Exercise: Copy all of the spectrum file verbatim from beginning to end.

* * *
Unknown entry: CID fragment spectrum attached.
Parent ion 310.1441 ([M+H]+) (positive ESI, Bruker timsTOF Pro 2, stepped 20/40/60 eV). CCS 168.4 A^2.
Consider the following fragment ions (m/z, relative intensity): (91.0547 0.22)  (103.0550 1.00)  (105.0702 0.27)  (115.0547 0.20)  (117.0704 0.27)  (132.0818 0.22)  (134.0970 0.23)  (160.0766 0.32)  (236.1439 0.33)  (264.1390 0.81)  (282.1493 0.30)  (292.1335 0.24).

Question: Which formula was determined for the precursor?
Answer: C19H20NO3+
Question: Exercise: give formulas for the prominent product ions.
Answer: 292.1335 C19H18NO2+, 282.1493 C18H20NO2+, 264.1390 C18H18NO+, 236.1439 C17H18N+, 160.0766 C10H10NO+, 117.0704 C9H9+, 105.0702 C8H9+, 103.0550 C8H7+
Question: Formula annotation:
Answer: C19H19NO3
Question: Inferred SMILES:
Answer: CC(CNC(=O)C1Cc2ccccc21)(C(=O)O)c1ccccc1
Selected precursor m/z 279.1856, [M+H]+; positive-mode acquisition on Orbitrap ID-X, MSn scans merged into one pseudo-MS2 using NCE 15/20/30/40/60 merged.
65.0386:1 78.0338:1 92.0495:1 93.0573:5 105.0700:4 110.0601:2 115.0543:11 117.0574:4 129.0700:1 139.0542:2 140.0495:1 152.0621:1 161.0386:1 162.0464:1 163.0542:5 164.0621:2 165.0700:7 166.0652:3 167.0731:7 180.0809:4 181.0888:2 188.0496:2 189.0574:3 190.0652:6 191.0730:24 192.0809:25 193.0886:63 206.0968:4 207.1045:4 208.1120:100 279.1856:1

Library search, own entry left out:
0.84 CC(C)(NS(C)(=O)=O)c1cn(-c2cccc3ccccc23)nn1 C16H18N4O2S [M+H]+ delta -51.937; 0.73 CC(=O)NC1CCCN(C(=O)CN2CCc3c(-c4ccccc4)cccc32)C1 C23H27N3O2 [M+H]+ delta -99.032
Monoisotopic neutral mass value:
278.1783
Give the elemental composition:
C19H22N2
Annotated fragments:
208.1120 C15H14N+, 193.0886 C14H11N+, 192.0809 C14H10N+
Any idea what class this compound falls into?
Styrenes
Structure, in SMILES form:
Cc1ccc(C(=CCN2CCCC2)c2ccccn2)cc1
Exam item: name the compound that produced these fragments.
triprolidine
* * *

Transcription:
Unknown entry: CID fragment spectrum attached.
Parent ion 310.1441 ([M+H]+) (positive ESI, Bruker timsTOF Pro 2, stepped 20/40/60 eV). CCS 168.4 A^2.
Consider the following fragment ions (m/z, relative intensity): (91.0547 0.22)  (103.0550 1.00)  (105.0702 0.27)  (115.0547 0.20)  (117.0704 0.27)  (132.0818 0.22)  (134.0970 0.23)  (160.0766 0.32)  (236.1439 0.33)  (264.1390 0.81)  (282.1493 0.30)  (292.1335 0.24).

Question: Which formula was determined for the precursor?
Answer: C19H20NO3+
Question: Exercise: give formulas for the prominent product ions.
Answer: 292.1335 C19H18NO2+, 282.1493 C18H20NO2+, 264.1390 C18H18NO+, 236.1439 C17H18N+, 160.0766 C10H10NO+, 117.0704 C9H9+, 105.0702 C8H9+, 103.0550 C8H7+
Question: Formula annotation:
Answer: C19H19NO3
Question: Inferred SMILES:
Answer: CC(CNC(=O)C1Cc2ccccc21)(C(=O)O)c1ccccc1
Selected precursor m/z 279.1856, [M+H]+; positive-mode acquisition on Orbitrap ID-X, MSn scans merged into one pseudo-MS2 using NCE 15/20/30/40/60 merged.
65.0386:1 78.0338:1 92.0495:1 93.0573:5 105.0700:4 110.0601:2 115.0543:11 117.0574:4 129.0700:1 139.0542:2 140.0495:1 152.0621:1 161.0386:1 162.0464:1 163.0542:5 164.0621:2 165.0700:7 166.0652:3 167.0731:7 180.0809:4 181.0888:2 188.0496:2 189.0574:3 190.0652:6 191.0730:24 192.0809:25 193.0886:63 206.0968:4 207.1045:4 208.1120:100 279.1856:1

Library search, own entry left out:
0.84 CC(C)(NS(C)(=O)=O)c1cn(-c2cccc3ccccc23)nn1 C16H18N4O2S [M+H]+ delta -51.937; 0.73 CC(=O)NC1CCCN(C(=O)CN2CCc3c(-c4ccccc4)cccc32)C1 C23H27N3O2 [M+H]+ delta -99.032
Monoisotopic neutral mass value:
278.1783
Give the elemental composition:
C19H22N2
Annotated fragments:
208.1120 C15H14N+, 193.0886 C14H11N+, 192.0809 C14H10N+
Any idea what class this compound falls into?
Styrenes
Structure, in SMILES form:
Cc1ccc(C(=CCN2CCCC2)c2ccccn2)cc1
Exam item: name the compound that produced these fragments.
triprolidine